Which way did the Corinthians turn? They turned to Paul. They turned to Paul. The Corinthians had deep sorrow that they had sinned and they longed for Paul. They cared for Paul, and they showed their devotion to Paul and Timothy. Why is this important? Because Paul had been wrongfully accused and as we see in other parts of this letter (which we haven't got time to go into now but please do re-read it at home) he is having to defend himself and reassert that he is a true apostle sent by Christ, and the fact they care for him and show they are on his side; shows they agree that he is a genuine apostle and they show that they have listened to him and done what he says. And that's important because Paul as an apostle was giving them apostolic teaching. As one sent from God he was giving them teaching from God. He was writing the very words of God, for example here in 2 Corinthians. And they accepted the apostolic teaching. They listened to, were rebuked by, made sorry by and then followed the apostolic teaching of Paul. Do you and I follow the apostolic teaching? Do you and i follow what it says in the Bible? - what God says?

Repentance is directional. Which way did the Corinthians turn? They turned back to the teaching of Paul. Which way should we turn? Turn back to the teaching of the Bible. It is vital that we take the teaching of the bible seriously because repentance shows us to be true christians. Godly rebuke produces Godly sorrow which produces Godly change showing us to be true Christians. The rebuke and sorrow and repentance showed they were on Paul's side; on God's side. And Paul sees just how important this is; so important that it gives Paul such great joy. It really encourages him. Why? Paul sees that they are repentant. Paul sees that they have had a change of heart; that they have changed direction and are going God's way and that encourages him and gives him confidence that they are saved. Can you see that as we read on in verses 13-16?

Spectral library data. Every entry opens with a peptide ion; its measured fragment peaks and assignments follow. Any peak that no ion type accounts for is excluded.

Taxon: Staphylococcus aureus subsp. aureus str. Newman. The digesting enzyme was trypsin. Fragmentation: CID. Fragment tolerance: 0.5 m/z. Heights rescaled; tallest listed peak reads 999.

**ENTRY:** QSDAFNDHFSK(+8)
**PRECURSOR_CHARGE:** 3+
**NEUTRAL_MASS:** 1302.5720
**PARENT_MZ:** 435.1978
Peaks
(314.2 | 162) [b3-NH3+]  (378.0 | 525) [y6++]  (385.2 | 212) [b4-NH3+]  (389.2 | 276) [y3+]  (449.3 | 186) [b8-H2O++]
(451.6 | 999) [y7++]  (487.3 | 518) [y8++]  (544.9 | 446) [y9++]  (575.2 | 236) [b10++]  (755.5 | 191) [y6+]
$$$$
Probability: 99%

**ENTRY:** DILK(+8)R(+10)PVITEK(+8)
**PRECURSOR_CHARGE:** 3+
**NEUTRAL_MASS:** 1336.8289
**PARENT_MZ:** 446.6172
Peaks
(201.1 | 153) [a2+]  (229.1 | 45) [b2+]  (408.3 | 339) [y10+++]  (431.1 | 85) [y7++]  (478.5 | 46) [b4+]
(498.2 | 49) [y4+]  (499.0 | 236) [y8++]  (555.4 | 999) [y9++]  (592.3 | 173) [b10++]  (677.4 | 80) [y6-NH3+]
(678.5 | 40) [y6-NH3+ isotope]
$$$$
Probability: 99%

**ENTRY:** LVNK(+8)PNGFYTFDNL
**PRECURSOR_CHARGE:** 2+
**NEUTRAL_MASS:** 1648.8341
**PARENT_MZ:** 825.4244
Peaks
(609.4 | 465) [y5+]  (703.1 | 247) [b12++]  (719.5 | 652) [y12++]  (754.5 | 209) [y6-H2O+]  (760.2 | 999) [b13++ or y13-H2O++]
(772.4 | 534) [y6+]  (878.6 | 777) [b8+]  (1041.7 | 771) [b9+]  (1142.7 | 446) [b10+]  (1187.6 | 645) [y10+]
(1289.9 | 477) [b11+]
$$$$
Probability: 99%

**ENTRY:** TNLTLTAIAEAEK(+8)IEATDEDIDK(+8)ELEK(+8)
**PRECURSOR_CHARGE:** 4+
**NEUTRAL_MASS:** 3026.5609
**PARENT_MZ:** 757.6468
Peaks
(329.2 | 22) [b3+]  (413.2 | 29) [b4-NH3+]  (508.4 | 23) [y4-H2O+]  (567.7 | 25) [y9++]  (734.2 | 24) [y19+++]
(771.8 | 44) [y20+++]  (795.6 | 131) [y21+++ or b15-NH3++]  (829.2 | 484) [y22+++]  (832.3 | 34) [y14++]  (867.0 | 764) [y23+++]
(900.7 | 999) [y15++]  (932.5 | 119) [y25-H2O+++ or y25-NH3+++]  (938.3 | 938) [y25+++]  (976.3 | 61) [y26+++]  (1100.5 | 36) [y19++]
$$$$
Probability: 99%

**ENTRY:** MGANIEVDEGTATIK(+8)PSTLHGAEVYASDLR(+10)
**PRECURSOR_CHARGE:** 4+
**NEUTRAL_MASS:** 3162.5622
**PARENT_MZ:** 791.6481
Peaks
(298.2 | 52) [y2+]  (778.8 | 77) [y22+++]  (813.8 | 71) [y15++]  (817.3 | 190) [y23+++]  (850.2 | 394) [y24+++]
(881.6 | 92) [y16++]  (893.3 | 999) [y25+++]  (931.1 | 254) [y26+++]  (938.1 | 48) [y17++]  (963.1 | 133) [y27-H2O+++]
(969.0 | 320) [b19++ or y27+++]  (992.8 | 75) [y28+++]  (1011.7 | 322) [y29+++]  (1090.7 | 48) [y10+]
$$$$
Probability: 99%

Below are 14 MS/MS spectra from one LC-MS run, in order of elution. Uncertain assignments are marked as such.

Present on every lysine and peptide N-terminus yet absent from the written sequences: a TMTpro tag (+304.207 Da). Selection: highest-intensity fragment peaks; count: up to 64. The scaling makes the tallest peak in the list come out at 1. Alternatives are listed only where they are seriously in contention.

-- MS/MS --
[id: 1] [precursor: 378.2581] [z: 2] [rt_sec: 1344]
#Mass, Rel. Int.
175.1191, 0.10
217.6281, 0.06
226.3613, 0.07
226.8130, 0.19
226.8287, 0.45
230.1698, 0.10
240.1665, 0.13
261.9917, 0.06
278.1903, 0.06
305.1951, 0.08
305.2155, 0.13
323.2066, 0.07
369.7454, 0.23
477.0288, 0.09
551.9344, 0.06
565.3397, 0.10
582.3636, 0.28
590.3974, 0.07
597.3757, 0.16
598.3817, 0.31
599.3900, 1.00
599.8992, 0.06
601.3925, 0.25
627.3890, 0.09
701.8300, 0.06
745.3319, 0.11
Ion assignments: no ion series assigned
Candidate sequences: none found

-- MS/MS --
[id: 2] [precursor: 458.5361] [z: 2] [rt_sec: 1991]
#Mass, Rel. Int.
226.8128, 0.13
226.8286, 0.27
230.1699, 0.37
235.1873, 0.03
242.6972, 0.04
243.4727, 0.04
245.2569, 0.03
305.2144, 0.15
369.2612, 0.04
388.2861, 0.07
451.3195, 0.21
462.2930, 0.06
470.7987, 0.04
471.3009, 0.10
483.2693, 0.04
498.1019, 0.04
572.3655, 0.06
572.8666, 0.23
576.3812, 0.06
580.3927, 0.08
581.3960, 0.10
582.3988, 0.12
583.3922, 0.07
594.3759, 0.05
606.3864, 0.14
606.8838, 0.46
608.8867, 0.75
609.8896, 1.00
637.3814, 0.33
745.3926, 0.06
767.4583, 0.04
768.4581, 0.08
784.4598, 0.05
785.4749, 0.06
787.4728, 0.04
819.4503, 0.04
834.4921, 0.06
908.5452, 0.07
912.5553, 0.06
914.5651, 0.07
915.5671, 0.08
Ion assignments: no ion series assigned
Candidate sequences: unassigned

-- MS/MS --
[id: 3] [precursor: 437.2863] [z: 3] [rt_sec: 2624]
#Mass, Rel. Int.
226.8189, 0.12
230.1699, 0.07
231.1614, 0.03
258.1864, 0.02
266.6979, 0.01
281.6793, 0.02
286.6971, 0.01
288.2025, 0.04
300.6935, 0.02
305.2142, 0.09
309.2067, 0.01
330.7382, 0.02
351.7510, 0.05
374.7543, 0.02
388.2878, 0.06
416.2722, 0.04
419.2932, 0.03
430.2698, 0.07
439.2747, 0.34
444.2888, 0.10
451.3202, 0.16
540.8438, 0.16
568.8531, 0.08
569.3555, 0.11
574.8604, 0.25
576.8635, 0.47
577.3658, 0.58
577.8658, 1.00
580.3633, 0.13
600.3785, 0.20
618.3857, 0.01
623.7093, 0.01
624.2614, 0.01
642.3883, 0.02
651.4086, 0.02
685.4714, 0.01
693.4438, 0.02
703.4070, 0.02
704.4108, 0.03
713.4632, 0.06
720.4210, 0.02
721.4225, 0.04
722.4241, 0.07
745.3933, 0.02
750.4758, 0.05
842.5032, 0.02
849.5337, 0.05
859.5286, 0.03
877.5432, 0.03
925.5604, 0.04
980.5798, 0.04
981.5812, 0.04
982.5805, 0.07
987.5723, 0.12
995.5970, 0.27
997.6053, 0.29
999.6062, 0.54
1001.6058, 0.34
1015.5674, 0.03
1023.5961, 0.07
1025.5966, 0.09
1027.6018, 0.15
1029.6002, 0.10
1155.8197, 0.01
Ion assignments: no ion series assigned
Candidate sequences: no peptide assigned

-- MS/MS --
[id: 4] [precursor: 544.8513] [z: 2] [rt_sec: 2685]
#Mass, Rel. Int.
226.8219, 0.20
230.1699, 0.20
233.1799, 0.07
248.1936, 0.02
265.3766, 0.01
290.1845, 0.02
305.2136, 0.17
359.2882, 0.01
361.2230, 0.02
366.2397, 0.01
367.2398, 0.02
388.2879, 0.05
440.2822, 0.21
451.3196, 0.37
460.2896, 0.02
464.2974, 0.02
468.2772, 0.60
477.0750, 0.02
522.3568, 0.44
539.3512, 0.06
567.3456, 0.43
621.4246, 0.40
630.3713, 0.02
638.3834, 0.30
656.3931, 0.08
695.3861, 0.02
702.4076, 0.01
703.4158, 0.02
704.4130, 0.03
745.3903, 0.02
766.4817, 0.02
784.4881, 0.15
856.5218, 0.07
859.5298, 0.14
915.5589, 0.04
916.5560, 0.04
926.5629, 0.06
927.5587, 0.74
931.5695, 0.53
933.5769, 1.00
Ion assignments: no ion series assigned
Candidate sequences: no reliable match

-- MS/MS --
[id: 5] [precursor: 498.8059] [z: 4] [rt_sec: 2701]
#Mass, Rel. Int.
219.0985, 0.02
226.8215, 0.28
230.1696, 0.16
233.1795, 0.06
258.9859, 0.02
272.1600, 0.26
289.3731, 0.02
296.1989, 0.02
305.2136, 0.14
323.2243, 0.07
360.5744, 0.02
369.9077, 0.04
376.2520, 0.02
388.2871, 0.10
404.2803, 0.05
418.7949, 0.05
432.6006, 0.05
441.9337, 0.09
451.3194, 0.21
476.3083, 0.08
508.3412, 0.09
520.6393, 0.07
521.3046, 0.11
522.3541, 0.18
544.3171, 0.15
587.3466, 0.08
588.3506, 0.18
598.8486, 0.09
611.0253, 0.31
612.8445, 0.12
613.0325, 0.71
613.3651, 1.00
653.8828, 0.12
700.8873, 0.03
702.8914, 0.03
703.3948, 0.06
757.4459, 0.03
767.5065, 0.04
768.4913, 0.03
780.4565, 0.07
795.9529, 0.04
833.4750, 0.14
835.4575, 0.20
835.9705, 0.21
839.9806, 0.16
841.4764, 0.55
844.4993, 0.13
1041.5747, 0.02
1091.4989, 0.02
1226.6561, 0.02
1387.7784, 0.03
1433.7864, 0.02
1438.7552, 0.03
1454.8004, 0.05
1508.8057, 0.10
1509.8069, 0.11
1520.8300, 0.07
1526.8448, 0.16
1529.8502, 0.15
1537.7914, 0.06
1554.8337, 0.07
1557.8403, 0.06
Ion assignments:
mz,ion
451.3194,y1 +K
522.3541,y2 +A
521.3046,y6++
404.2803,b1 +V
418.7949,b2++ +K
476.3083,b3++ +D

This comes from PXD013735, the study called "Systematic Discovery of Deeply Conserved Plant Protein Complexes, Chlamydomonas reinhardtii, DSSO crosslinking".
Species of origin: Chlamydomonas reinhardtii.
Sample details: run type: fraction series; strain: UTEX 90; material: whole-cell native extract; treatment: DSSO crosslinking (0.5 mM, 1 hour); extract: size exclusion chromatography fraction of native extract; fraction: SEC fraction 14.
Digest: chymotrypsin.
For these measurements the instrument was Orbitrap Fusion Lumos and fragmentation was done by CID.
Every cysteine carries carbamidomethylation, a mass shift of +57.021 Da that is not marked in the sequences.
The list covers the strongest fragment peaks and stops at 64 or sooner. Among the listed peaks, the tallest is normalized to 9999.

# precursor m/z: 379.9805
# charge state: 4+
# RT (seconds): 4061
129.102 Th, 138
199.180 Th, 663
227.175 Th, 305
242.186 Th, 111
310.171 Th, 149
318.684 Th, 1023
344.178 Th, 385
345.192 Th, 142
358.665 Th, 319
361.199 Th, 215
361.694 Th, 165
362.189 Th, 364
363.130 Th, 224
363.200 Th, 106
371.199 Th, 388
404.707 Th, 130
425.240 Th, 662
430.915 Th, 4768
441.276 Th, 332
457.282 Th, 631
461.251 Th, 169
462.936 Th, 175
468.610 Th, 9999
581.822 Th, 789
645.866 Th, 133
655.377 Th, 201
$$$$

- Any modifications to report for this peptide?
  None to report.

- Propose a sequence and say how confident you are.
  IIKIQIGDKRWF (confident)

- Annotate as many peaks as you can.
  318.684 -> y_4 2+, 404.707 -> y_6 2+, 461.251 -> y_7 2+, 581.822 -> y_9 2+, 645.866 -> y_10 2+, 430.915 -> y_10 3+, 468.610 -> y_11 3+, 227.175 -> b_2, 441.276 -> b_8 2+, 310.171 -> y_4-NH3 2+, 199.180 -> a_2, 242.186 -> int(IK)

"By all this we are encouraged. In addition to our own encouragement, we were especially delighted to see how happy Titus was, because his spirit has been refreshed by all of you. I had boasted to him about you, and you have not embarrassed me. But just as everything we said to you was true, so our boasting about you to Titus has proved to be true as well. And his affection for you is all the greater when he remembers that you were all obedient, receiving him with fear and trembling. I am glad I can have complete confidence in you."